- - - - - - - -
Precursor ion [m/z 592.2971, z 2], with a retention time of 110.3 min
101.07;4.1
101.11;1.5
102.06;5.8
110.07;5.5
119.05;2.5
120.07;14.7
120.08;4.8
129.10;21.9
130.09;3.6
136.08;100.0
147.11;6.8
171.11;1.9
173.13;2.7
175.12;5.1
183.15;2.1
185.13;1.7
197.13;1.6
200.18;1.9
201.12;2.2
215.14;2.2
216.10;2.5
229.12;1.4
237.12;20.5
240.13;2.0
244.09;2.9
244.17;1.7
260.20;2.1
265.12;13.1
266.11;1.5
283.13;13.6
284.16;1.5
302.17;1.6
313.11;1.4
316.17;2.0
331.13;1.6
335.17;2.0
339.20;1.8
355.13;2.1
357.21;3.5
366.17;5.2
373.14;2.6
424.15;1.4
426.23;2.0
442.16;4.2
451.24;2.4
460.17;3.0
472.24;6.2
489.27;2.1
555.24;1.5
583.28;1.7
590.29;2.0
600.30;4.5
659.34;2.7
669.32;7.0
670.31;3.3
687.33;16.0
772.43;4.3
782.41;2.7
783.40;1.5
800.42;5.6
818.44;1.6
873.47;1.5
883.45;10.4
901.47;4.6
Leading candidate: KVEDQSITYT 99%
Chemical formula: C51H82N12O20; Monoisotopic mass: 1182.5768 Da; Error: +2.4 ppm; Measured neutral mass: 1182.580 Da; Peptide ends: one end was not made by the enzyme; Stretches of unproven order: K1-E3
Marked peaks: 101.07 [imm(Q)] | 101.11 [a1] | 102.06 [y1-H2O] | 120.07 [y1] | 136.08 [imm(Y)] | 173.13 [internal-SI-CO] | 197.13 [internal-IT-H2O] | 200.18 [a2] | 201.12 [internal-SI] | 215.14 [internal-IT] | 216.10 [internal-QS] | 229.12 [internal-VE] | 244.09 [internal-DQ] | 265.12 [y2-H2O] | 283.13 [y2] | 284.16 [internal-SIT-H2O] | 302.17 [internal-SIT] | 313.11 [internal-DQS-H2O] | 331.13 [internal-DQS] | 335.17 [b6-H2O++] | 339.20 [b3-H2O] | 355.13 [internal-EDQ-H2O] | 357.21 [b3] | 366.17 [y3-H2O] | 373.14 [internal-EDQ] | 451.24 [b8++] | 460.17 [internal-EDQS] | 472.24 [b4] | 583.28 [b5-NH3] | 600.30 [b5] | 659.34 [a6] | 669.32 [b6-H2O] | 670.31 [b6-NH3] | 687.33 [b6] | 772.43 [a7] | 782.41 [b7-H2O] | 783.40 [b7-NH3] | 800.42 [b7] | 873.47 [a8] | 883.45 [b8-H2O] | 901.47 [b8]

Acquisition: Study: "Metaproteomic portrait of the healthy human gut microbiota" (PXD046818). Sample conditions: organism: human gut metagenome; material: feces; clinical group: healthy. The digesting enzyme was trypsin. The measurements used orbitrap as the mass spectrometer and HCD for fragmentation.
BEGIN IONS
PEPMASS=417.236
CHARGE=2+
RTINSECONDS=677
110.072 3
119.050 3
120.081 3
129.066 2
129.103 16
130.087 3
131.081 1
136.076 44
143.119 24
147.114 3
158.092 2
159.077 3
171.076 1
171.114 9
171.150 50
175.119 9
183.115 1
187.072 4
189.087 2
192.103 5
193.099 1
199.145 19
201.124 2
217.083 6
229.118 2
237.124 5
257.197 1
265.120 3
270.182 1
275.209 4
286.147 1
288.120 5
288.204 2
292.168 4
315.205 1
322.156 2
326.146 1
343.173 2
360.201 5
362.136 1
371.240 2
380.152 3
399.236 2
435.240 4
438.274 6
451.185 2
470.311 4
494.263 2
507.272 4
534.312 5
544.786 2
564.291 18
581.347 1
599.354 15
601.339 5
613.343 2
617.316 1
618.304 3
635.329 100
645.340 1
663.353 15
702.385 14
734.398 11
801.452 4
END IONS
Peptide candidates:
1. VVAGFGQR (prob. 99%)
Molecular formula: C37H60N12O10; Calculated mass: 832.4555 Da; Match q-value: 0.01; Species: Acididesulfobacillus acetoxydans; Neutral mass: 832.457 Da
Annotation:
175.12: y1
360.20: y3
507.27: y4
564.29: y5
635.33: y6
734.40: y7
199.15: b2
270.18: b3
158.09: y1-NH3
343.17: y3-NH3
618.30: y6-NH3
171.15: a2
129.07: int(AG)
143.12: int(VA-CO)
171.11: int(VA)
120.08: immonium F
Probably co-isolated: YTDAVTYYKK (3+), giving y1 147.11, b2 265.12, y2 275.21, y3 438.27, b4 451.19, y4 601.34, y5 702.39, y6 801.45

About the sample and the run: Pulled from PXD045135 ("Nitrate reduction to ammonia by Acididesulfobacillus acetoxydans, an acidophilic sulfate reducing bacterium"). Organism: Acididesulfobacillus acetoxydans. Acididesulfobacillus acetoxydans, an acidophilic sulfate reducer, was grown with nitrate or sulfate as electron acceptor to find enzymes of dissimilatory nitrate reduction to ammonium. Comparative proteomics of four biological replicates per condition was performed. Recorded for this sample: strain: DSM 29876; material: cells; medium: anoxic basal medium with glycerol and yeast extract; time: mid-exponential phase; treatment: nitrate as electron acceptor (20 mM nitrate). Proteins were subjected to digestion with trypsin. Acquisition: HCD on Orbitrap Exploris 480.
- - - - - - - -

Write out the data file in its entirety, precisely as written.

Precursor ion [m/z 592.2971, z 2], with a retention time of 110.3 min
101.07;4.1
101.11;1.5
102.06;5.8
110.07;5.5
119.05;2.5
120.07;14.7
120.08;4.8
129.10;21.9
130.09;3.6
136.08;100.0
147.11;6.8
171.11;1.9
173.13;2.7
175.12;5.1
183.15;2.1
185.13;1.7
197.13;1.6
200.18;1.9
201.12;2.2
215.14;2.2
216.10;2.5
229.12;1.4
237.12;20.5
240.13;2.0
244.09;2.9
244.17;1.7
260.20;2.1
265.12;13.1
266.11;1.5
283.13;13.6
284.16;1.5
302.17;1.6
313.11;1.4
316.17;2.0
331.13;1.6
335.17;2.0
339.20;1.8
355.13;2.1
357.21;3.5
366.17;5.2
373.14;2.6
424.15;1.4
426.23;2.0
442.16;4.2
451.24;2.4
460.17;3.0
472.24;6.2
489.27;2.1
555.24;1.5
583.28;1.7
590.29;2.0
600.30;4.5
659.34;2.7
669.32;7.0
670.31;3.3
687.33;16.0
772.43;4.3
782.41;2.7
783.40;1.5
800.42;5.6
818.44;1.6
873.47;1.5
883.45;10.4
901.47;4.6
Leading candidate: KVEDQSITYT 99%
Chemical formula: C51H82N12O20; Monoisotopic mass: 1182.5768 Da; Error: +2.4 ppm; Measured neutral mass: 1182.580 Da; Peptide ends: one end was not made by the enzyme; Stretches of unproven order: K1-E3
Marked peaks: 101.07 [imm(Q)] | 101.11 [a1] | 102.06 [y1-H2O] | 120.07 [y1] | 136.08 [imm(Y)] | 173.13 [internal-SI-CO] | 197.13 [internal-IT-H2O] | 200.18 [a2] | 201.12 [internal-SI] | 215.14 [internal-IT] | 216.10 [internal-QS] | 229.12 [internal-VE] | 244.09 [internal-DQ] | 265.12 [y2-H2O] | 283.13 [y2] | 284.16 [internal-SIT-H2O] | 302.17 [internal-SIT] | 313.11 [internal-DQS-H2O] | 331.13 [internal-DQS] | 335.17 [b6-H2O++] | 339.20 [b3-H2O] | 355.13 [internal-EDQ-H2O] | 357.21 [b3] | 366.17 [y3-H2O] | 373.14 [internal-EDQ] | 451.24 [b8++] | 460.17 [internal-EDQS] | 472.24 [b4] | 583.28 [b5-NH3] | 600.30 [b5] | 659.34 [a6] | 669.32 [b6-H2O] | 670.31 [b6-NH3] | 687.33 [b6] | 772.43 [a7] | 782.41 [b7-H2O] | 783.40 [b7-NH3] | 800.42 [b7] | 873.47 [a8] | 883.45 [b8-H2O] | 901.47 [b8]

Acquisition: Study: "Metaproteomic portrait of the healthy human gut microbiota" (PXD046818). Sample conditions: organism: human gut metagenome; material: feces; clinical group: healthy. The digesting enzyme was trypsin. The measurements used orbitrap as the mass spectrometer and HCD for fragmentation.
BEGIN IONS
PEPMASS=417.236
CHARGE=2+
RTINSECONDS=677
110.072 3
119.050 3
120.081 3
129.066 2
129.103 16
130.087 3
131.081 1
136.076 44
143.119 24
147.114 3
158.092 2
159.077 3
171.076 1
171.114 9
171.150 50
175.119 9
183.115 1
187.072 4
189.087 2
192.103 5
193.099 1
199.145 19
201.124 2
217.083 6
229.118 2
237.124 5
257.197 1
265.120 3
270.182 1
275.209 4
286.147 1
288.120 5
288.204 2
292.168 4
315.205 1
322.156 2
326.146 1
343.173 2
360.201 5
362.136 1
371.240 2
380.152 3
399.236 2
435.240 4
438.274 6
451.185 2
470.311 4
494.263 2
507.272 4
534.312 5
544.786 2
564.291 18
581.347 1
599.354 15
601.339 5
613.343 2
617.316 1
618.304 3
635.329 100
645.340 1
663.353 15
702.385 14
734.398 11
801.452 4
END IONS
Peptide candidates:
1. VVAGFGQR (prob. 99%)
Molecular formula: C37H60N12O10; Calculated mass: 832.4555 Da; Match q-value: 0.01; Species: Acididesulfobacillus acetoxydans; Neutral mass: 832.457 Da
Annotation:
175.12: y1
360.20: y3
507.27: y4
564.29: y5
635.33: y6
734.40: y7
199.15: b2
270.18: b3
158.09: y1-NH3
343.17: y3-NH3
618.30: y6-NH3
171.15: a2
129.07: int(AG)
143.12: int(VA-CO)
171.11: int(VA)
120.08: immonium F
Probably co-isolated: YTDAVTYYKK (3+), giving y1 147.11, b2 265.12, y2 275.21, y3 438.27, b4 451.19, y4 601.34, y5 702.39, y6 801.45

About the sample and the run: Pulled from PXD045135 ("Nitrate reduction to ammonia by Acididesulfobacillus acetoxydans, an acidophilic sulfate reducing bacterium"). Organism: Acididesulfobacillus acetoxydans. Acididesulfobacillus acetoxydans, an acidophilic sulfate reducer, was grown with nitrate or sulfate as electron acceptor to find enzymes of dissimilatory nitrate reduction to ammonium. Comparative proteomics of four biological replicates per condition was performed. Recorded for this sample: strain: DSM 29876; material: cells; medium: anoxic basal medium with glycerol and yeast extract; time: mid-exponential phase; treatment: nitrate as electron acceptor (20 mM nitrate). Proteins were subjected to digestion with trypsin. Acquisition: HCD on Orbitrap Exploris 480.